Creative FireAuthor:Jessica Ritz
Painter and glassblower Corey Pemberton nourishes his creative soul in L.A. and nurtures a new generation of diverse artisans nationwide
Since arriving in Los Angeles in 2019, Corey Pemberton has found a robust community of like-minded creatives while staying connected to his national artist and activist network. A vignette in his downtown L.A. studio illustrates this dynamic. Three paintings of multi-hyphenate force Maurice Harris, media figure and owner of Bloom & Plume floral studio and Bloom & Plume Coffee, are in progress. Harris offers an arresting stare in the pieces, set in his home, of which Pemberton compellingly captures the distinctive visual feast of pattern, texture and color. In a nude portrait, Harris sits upright on his bed and rotates to meet the viewer’s gaze, subverting every Western art historical trope related to portraiture. Think Manet’s Olympia but with multiple literal and figurative twists.
Pemberton and Harris met at Pop-Up Home vintage showroom in Hollywood, which houses UNREPD, the gallery founded by Tricia Benitez Beanum and Sarah Mantilla Griffin that represents Pemberton, along with a growing group of BIPOC, queer, female and nonbinary artists. Harris happened to be purchasing one of Pemberton’s own self- portraits, and they became fast friends. In the relatively short amount of time that Pemberton has been settling into L.A. life after initially landing a job at Joe Cariati’s glassblowing workshop, he has swiftly made inroads with diverse and dynamic circles of art makers and collectors.
“I’m an artist whose practice is multifaceted,” says Pemberton, a glassblower by training and trade who holds a BFA from Virginia Commonwealth University. Demand for the 31-year-old native Virginian’s mixed-media paintings and glass creations would be enough to keep him working overtime. But Pemberton has yet another important project to nurture.
Toward the end of a six-year period living outside of Asheville, North Carolina, that he largely spent apprenticing and studying at the Penland School of Craft, he and designer Annie Evelyn launched Crafting the Future to address glaring equity gaps. The mission of CTF is to diversify the fields of art crafts and design by connecting BIPOC makers with opportunities that will help them thrive, so with a successful Kickstarter campaign, they sent two students affiliated with Young Aspirations, Young Artists in New Orleans to study at Penland in 2018. Pemberton and Evelyn now manage Crafting the Future’s evolving scholarship fund and partnerships; so far they’ve connected five nonprofit entities based in under-resourced communities with eight schools across the country.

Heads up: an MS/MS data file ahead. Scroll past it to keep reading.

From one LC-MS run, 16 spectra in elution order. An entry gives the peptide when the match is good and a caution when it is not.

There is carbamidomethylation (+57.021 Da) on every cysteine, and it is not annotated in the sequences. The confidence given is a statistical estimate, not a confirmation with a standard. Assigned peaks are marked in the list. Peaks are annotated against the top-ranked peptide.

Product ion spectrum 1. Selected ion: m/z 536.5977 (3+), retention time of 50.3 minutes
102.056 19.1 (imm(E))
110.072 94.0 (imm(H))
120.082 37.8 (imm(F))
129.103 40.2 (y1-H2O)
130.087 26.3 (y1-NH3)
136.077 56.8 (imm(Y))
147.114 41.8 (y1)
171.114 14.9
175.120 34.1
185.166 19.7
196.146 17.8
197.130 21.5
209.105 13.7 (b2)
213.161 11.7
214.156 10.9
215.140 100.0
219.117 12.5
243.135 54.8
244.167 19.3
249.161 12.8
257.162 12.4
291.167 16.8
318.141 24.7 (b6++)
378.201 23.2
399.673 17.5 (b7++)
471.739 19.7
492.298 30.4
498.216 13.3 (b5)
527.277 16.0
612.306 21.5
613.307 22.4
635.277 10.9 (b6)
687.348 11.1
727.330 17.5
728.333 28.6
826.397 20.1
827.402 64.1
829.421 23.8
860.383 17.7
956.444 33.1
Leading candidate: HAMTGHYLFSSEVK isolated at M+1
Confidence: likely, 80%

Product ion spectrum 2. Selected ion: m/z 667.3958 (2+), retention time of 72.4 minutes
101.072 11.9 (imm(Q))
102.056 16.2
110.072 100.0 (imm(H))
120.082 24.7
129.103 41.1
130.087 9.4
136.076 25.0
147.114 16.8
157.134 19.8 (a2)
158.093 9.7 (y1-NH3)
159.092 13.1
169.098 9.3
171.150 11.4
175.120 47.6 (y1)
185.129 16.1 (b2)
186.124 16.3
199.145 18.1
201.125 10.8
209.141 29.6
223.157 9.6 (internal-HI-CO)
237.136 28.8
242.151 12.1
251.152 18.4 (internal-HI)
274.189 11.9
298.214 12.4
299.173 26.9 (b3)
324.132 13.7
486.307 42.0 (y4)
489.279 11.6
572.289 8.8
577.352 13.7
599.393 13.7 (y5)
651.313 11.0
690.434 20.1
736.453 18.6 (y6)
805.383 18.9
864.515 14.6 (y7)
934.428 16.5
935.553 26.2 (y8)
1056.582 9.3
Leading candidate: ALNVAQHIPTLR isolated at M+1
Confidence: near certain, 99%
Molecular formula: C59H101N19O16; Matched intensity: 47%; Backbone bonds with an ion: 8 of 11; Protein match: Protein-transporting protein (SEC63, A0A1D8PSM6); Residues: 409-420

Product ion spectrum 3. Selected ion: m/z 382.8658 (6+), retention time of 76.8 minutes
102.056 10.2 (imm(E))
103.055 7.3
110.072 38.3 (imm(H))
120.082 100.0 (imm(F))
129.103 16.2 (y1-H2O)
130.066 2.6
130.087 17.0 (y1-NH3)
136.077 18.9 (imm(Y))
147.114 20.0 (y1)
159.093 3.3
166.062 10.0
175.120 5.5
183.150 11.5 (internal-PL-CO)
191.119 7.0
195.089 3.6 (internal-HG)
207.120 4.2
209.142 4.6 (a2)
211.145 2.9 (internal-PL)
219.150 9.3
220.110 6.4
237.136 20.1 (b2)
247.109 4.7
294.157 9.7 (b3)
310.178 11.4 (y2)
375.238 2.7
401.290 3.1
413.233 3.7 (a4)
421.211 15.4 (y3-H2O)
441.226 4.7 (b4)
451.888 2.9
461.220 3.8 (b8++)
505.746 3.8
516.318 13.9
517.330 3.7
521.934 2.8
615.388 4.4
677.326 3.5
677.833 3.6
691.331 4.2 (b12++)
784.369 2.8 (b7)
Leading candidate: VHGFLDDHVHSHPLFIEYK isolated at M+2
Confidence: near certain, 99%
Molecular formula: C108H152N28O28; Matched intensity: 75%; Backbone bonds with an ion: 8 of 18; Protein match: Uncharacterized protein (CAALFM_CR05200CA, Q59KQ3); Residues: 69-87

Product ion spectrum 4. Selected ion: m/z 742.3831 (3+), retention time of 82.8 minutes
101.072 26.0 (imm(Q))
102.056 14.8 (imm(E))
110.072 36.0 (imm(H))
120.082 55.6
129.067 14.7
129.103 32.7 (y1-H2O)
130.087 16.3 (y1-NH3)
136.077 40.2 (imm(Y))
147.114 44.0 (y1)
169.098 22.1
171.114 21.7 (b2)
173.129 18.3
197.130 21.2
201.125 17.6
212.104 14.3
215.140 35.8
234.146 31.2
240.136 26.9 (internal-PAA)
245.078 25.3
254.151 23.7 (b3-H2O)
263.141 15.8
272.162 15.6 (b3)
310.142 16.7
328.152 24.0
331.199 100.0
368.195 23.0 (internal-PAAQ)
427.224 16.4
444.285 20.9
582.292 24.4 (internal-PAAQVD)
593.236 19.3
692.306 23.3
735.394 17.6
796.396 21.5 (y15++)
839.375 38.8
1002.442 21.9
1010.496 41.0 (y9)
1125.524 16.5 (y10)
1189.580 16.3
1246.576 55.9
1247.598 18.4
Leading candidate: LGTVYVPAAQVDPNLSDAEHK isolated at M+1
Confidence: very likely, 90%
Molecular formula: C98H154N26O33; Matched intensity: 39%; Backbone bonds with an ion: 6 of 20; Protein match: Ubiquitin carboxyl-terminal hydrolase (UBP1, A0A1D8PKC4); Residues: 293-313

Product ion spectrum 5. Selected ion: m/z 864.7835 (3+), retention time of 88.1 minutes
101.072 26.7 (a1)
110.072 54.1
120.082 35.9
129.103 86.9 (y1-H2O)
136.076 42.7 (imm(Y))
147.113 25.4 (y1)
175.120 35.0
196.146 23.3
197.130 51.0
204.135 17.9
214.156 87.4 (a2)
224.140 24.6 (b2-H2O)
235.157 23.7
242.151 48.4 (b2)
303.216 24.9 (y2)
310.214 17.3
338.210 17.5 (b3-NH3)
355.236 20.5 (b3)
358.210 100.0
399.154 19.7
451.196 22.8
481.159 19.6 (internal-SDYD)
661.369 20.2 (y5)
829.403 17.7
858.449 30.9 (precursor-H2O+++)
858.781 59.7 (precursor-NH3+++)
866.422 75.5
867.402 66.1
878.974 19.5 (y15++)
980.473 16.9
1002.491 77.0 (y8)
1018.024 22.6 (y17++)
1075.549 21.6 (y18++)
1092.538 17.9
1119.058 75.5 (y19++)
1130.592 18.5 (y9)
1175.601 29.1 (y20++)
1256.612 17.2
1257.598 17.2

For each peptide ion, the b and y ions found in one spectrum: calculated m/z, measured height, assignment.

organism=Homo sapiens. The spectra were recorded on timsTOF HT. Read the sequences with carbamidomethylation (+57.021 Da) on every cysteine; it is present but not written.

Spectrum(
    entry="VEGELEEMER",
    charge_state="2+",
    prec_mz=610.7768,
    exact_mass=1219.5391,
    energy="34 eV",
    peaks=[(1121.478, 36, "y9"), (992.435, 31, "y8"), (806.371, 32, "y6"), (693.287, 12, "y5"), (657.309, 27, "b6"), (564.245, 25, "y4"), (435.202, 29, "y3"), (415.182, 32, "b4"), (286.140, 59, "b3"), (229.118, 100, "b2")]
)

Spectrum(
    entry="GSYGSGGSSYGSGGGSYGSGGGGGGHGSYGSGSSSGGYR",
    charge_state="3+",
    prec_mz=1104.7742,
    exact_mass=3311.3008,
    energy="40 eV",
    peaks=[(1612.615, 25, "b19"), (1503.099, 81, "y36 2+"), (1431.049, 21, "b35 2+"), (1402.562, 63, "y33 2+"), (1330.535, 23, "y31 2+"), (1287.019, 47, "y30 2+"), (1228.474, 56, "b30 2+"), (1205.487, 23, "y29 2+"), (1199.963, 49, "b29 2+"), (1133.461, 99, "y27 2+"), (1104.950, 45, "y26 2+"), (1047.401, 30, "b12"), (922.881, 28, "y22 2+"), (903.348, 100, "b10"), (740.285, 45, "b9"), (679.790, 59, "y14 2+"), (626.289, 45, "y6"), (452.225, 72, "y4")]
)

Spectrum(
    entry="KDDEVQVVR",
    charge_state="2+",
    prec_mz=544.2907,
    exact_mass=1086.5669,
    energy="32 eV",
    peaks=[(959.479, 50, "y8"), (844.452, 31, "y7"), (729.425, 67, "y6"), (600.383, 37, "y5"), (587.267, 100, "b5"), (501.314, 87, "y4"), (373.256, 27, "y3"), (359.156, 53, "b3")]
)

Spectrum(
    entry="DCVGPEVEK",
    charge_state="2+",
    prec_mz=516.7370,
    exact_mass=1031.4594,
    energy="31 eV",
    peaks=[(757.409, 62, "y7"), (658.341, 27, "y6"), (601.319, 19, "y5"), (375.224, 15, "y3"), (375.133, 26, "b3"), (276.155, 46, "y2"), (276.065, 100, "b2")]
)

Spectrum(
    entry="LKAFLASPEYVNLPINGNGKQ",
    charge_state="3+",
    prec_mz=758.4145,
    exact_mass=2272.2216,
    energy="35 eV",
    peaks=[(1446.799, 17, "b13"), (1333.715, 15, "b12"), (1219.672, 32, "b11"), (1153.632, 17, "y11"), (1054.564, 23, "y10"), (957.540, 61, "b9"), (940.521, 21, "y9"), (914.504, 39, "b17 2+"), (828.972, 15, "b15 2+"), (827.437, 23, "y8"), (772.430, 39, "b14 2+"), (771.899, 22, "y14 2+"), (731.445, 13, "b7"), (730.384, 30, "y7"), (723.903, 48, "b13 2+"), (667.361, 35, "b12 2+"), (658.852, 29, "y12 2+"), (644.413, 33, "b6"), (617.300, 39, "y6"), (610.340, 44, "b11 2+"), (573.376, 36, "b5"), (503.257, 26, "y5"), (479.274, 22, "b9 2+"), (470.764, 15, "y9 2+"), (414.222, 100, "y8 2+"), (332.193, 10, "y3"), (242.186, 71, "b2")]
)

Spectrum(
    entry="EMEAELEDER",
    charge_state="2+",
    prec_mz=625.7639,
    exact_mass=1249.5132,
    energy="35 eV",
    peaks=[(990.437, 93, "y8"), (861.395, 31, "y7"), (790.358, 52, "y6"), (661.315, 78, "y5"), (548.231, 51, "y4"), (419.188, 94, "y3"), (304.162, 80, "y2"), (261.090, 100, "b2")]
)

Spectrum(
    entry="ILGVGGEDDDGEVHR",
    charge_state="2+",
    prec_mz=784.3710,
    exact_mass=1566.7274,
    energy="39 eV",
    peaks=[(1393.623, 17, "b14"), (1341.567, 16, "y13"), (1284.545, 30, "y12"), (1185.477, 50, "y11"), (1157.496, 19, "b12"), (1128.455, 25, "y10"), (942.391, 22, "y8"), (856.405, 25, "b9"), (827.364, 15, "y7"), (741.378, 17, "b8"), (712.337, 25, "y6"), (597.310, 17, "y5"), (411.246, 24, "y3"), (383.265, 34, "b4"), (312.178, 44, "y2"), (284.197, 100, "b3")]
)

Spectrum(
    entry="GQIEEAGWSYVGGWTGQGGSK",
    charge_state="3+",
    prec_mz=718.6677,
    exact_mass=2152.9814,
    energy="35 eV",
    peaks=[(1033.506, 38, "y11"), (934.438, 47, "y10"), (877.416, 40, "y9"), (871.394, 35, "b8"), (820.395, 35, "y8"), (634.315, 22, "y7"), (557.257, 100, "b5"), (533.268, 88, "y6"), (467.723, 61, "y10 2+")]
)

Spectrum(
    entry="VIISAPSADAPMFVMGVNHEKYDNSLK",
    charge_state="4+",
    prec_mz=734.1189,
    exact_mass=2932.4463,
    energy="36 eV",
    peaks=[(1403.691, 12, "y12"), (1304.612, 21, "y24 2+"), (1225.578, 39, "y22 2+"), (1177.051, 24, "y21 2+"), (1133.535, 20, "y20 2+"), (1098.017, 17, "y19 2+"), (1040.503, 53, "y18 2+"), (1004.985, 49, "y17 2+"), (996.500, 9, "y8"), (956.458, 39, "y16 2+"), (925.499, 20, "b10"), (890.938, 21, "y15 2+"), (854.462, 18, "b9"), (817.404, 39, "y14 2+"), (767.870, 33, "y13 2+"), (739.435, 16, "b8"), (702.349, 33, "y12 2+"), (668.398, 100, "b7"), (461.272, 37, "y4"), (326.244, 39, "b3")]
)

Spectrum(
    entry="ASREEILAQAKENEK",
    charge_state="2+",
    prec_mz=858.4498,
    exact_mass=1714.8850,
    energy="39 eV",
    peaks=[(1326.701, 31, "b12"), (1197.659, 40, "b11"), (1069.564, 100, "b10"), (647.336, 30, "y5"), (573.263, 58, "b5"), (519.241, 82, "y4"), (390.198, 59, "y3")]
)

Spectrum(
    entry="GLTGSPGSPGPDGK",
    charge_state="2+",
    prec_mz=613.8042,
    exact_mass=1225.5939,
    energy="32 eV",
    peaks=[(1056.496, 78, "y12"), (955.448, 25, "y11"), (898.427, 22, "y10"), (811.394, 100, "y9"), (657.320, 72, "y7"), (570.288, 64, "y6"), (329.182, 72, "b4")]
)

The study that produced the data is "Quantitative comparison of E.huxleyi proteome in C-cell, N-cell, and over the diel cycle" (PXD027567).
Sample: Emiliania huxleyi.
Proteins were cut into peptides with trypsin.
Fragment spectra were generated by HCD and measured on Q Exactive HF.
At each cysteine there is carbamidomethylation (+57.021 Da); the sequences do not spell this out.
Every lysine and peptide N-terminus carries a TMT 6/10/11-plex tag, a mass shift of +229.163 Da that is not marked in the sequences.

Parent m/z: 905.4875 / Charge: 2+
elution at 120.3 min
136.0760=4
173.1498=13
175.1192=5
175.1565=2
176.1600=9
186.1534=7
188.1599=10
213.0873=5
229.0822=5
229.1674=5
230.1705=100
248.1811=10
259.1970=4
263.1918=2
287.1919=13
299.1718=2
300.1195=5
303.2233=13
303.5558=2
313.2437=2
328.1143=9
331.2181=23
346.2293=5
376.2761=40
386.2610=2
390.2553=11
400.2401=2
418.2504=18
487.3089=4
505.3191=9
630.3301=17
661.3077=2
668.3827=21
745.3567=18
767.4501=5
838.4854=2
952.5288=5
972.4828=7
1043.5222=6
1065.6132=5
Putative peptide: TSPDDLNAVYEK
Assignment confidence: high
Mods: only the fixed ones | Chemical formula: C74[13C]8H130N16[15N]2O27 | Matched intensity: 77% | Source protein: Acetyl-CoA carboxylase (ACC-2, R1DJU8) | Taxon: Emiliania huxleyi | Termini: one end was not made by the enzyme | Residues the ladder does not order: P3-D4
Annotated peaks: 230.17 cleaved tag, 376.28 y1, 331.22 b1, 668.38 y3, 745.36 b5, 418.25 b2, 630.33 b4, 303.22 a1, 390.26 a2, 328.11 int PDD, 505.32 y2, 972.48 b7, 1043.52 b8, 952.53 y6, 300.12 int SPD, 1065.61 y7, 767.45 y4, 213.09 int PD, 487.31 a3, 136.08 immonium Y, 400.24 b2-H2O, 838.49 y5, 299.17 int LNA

“We built this community of people who want to support this cause of diversifying the field of art, crafts and design,” he says. After having to adjust programming during the pandemic, he’s eager to get more kids into hands-on sessions and personally engage with the mission. Over the course of the next year, Pemberton and fellow glass artist Cedric Mitchell have committed to teaching and mentoring stints with youth at institutions such as Pilchuck Glass School in Seattle, which was started by Seattle-based glass artist Dale Chihuly, and the Corning Museum of Glass in Corning, New York. “These days my passion lies in the painting, and that’s how I feed my soul, but I will always love blowing glass,” Pemberton shares.
On his ever-expanding to-do list is moving this summer to a larger space in South Los Angeles that will house his studio and serve as a headquarters for Crafting the Future as well as its inaugural artist residency. At the end of August, UNREPD will debut “Home/body,” a solo show of Pemberton’s new paintings. The theme is “loosely about Black love,” Pemberton explains. “Typically I’m working with friends and acquaintances who have been marginalized by society in some way and trying to create space for them to be relatable—but celebrated at the same time.” Much like how Pemberton’s output on all fronts is cause for hope and inspiration.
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